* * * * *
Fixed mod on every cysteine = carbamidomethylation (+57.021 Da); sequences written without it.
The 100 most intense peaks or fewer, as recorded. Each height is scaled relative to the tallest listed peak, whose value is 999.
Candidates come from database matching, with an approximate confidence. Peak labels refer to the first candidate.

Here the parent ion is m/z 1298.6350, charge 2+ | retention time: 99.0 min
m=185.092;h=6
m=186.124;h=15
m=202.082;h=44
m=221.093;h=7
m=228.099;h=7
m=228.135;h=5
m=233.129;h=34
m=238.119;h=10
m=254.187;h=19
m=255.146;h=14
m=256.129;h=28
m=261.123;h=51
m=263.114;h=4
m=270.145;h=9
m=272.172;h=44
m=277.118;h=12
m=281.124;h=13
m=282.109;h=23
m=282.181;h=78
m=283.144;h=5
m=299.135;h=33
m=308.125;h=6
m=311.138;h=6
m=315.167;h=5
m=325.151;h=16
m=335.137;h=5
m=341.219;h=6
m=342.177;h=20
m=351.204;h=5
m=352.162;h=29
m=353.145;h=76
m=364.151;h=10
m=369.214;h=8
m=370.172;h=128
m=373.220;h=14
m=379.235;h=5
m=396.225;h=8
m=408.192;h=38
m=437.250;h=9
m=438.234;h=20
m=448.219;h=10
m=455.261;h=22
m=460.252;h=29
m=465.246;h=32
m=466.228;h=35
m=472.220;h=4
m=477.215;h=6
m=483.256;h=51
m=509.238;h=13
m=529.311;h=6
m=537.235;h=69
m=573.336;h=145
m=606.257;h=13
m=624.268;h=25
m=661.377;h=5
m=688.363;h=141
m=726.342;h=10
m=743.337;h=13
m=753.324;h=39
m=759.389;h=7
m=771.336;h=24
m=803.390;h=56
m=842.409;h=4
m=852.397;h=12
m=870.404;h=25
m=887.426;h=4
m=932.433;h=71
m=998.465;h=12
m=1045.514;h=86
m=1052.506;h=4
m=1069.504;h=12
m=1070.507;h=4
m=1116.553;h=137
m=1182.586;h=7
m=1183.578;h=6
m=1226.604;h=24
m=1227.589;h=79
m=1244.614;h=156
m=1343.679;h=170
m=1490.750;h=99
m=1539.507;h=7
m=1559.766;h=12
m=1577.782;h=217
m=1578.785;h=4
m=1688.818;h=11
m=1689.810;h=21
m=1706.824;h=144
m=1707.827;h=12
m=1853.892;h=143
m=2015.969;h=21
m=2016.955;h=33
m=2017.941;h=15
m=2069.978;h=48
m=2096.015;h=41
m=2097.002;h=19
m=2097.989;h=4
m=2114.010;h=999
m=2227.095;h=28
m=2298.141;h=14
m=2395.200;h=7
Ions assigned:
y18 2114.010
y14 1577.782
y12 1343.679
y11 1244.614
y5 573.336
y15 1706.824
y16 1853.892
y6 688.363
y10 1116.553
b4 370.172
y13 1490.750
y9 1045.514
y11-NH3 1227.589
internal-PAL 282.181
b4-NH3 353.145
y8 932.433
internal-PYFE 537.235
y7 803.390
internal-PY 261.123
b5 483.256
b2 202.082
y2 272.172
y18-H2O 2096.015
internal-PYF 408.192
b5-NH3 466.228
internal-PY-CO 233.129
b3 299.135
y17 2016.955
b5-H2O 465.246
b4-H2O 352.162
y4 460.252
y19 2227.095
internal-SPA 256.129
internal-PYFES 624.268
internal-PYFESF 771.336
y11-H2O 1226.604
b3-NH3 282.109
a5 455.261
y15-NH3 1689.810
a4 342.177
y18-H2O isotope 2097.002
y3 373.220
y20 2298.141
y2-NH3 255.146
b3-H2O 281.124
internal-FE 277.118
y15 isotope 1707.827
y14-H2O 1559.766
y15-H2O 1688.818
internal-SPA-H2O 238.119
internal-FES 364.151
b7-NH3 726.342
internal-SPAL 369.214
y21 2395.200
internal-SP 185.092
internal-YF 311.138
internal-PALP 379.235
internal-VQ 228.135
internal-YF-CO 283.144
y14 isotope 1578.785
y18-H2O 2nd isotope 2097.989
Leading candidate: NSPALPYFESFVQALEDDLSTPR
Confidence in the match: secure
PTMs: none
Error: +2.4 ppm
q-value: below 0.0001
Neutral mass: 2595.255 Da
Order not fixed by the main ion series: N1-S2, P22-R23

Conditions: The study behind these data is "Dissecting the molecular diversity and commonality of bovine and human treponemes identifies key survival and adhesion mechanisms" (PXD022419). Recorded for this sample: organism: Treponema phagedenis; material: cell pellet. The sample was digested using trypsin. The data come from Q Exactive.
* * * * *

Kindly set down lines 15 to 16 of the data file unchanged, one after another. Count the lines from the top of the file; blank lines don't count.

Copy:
m=256.129;h=28
m=261.123;h=51